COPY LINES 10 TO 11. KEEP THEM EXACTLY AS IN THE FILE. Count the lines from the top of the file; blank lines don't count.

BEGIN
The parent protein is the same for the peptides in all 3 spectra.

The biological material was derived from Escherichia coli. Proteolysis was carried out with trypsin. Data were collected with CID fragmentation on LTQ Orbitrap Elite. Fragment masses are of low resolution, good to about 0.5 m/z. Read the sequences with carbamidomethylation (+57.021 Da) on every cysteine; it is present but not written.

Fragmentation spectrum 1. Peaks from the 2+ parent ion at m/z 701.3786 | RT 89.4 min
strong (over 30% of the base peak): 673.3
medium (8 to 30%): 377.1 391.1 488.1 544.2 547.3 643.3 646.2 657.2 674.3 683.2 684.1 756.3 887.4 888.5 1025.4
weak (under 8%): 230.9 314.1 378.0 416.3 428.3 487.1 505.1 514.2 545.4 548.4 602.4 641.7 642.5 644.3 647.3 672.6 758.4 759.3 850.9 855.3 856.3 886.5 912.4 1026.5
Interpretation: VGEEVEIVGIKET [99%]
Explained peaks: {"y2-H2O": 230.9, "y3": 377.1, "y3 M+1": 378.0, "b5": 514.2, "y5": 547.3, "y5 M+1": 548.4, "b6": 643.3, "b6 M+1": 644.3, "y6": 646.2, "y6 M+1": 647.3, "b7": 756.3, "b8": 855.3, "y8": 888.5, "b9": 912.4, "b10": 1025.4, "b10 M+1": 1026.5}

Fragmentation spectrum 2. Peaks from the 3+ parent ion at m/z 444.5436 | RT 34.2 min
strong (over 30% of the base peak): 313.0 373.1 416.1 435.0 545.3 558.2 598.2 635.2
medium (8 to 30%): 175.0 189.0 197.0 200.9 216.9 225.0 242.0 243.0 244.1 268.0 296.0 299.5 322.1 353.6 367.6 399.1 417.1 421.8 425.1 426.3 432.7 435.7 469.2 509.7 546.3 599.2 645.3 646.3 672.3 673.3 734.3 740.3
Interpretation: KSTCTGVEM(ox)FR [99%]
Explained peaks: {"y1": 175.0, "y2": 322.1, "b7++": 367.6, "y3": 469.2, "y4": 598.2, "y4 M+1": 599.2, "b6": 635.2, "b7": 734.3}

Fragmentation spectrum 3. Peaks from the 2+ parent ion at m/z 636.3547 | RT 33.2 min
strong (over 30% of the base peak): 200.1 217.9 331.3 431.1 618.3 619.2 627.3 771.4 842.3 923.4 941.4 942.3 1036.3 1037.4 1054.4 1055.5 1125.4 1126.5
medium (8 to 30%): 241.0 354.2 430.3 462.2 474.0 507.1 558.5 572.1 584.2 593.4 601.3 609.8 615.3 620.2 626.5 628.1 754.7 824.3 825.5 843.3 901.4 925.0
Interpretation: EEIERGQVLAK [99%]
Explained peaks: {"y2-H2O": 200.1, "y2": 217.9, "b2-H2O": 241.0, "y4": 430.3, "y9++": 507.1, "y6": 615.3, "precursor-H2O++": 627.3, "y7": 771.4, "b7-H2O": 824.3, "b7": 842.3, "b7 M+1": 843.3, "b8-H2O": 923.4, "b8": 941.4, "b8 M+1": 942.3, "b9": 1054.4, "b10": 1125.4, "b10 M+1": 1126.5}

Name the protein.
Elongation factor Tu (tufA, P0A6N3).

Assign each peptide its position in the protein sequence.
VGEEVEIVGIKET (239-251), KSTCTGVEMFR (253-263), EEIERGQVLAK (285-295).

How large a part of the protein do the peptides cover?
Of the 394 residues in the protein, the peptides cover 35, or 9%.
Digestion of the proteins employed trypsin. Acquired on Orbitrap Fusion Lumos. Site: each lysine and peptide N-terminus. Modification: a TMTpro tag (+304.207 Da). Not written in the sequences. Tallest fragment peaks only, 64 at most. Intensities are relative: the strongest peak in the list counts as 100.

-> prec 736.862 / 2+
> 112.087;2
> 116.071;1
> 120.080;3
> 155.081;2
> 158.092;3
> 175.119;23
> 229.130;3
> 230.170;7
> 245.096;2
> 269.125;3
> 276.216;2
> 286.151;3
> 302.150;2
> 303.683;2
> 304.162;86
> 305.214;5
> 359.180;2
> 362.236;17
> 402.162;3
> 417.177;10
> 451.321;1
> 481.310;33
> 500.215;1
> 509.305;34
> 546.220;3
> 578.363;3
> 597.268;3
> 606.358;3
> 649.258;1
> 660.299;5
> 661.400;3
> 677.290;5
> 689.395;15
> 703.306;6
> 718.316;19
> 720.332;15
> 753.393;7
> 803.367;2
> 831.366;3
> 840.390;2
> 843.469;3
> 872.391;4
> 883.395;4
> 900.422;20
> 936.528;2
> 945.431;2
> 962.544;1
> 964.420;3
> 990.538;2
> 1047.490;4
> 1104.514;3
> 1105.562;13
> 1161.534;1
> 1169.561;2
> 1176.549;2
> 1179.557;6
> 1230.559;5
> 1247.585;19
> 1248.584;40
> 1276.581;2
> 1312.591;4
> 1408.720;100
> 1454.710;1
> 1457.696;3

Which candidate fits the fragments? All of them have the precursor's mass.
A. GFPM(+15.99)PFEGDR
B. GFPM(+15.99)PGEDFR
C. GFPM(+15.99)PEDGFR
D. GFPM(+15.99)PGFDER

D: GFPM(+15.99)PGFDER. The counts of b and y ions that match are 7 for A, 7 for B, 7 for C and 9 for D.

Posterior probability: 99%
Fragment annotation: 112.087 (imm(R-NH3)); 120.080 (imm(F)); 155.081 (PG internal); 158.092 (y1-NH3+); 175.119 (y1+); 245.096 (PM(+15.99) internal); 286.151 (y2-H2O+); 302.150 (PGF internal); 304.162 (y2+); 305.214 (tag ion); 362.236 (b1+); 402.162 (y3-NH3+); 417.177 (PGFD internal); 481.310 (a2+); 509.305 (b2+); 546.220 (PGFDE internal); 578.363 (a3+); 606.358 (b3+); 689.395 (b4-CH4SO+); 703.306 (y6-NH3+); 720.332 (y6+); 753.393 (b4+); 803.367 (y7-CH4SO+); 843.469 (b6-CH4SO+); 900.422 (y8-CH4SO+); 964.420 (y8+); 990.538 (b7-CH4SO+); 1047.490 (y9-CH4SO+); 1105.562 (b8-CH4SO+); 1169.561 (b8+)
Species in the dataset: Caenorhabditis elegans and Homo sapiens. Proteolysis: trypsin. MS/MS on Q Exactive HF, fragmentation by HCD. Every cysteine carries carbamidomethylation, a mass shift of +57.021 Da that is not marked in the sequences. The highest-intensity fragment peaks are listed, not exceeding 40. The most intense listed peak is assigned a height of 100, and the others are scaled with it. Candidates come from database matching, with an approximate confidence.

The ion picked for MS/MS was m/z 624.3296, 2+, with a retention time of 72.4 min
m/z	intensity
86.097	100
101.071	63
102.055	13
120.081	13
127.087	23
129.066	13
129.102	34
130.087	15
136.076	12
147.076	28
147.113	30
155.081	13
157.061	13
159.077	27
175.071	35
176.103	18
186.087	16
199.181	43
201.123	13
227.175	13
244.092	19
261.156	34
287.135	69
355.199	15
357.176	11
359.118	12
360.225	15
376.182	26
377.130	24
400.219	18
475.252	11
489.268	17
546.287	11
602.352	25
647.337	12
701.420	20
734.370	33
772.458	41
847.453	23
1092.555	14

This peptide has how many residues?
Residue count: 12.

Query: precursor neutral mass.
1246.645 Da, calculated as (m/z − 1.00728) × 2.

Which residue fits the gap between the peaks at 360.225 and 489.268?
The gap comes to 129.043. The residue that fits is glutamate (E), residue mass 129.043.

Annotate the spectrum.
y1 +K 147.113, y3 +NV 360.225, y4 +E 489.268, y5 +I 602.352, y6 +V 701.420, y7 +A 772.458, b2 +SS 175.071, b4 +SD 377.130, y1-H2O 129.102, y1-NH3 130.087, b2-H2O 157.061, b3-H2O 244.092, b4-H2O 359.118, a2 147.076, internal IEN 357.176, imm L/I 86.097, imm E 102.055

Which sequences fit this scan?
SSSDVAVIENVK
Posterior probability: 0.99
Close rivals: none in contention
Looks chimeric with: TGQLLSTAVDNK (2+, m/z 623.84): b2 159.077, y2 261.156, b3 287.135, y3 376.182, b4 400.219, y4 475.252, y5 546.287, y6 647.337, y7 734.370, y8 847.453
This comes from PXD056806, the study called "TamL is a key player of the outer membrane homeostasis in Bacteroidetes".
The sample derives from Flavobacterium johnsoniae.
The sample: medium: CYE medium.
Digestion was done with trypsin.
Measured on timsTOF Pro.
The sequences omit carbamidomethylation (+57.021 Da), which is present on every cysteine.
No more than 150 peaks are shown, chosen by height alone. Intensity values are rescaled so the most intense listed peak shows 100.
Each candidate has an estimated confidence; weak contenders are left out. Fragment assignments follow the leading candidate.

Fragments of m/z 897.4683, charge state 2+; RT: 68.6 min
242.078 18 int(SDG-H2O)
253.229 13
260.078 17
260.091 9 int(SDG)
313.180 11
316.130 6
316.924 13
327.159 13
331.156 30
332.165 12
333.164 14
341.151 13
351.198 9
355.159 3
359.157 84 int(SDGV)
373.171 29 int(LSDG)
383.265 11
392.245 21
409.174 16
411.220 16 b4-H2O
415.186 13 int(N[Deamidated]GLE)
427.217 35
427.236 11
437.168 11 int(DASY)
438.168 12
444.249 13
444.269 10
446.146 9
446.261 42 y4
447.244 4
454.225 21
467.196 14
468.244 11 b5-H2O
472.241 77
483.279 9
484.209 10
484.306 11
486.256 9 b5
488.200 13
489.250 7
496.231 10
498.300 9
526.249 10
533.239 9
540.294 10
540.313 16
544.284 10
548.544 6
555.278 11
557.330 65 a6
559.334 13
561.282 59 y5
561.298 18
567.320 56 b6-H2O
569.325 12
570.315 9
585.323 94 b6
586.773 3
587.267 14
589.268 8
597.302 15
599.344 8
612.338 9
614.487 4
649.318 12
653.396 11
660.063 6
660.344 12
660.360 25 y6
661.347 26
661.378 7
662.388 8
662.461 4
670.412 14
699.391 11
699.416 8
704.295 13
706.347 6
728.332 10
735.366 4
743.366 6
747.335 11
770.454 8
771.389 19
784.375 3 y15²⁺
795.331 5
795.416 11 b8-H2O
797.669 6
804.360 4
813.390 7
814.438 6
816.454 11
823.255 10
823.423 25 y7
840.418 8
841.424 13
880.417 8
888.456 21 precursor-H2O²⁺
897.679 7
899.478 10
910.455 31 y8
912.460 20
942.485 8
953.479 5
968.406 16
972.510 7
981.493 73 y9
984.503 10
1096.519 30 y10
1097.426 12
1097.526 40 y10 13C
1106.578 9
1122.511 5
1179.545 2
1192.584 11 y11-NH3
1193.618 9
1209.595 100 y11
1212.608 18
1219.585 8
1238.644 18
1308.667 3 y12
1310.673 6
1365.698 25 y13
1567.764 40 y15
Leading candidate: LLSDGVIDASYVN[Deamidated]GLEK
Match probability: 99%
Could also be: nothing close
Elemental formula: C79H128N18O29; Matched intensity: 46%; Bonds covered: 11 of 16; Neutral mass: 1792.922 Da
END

strong (over 30% of the base peak): 313.0 373.1 416.1 435.0 545.3 558.2 598.2 635.2
medium (8 to 30%): 175.0 189.0 197.0 200.9 216.9 225.0 242.0 243.0 244.1 268.0 296.0 299.5 322.1 353.6 367.6 399.1 417.1 421.8 425.1 426.3 432.7 435.7 469.2 509.7 546.3 599.2 645.3 646.3 672.3 673.3 734.3 740.3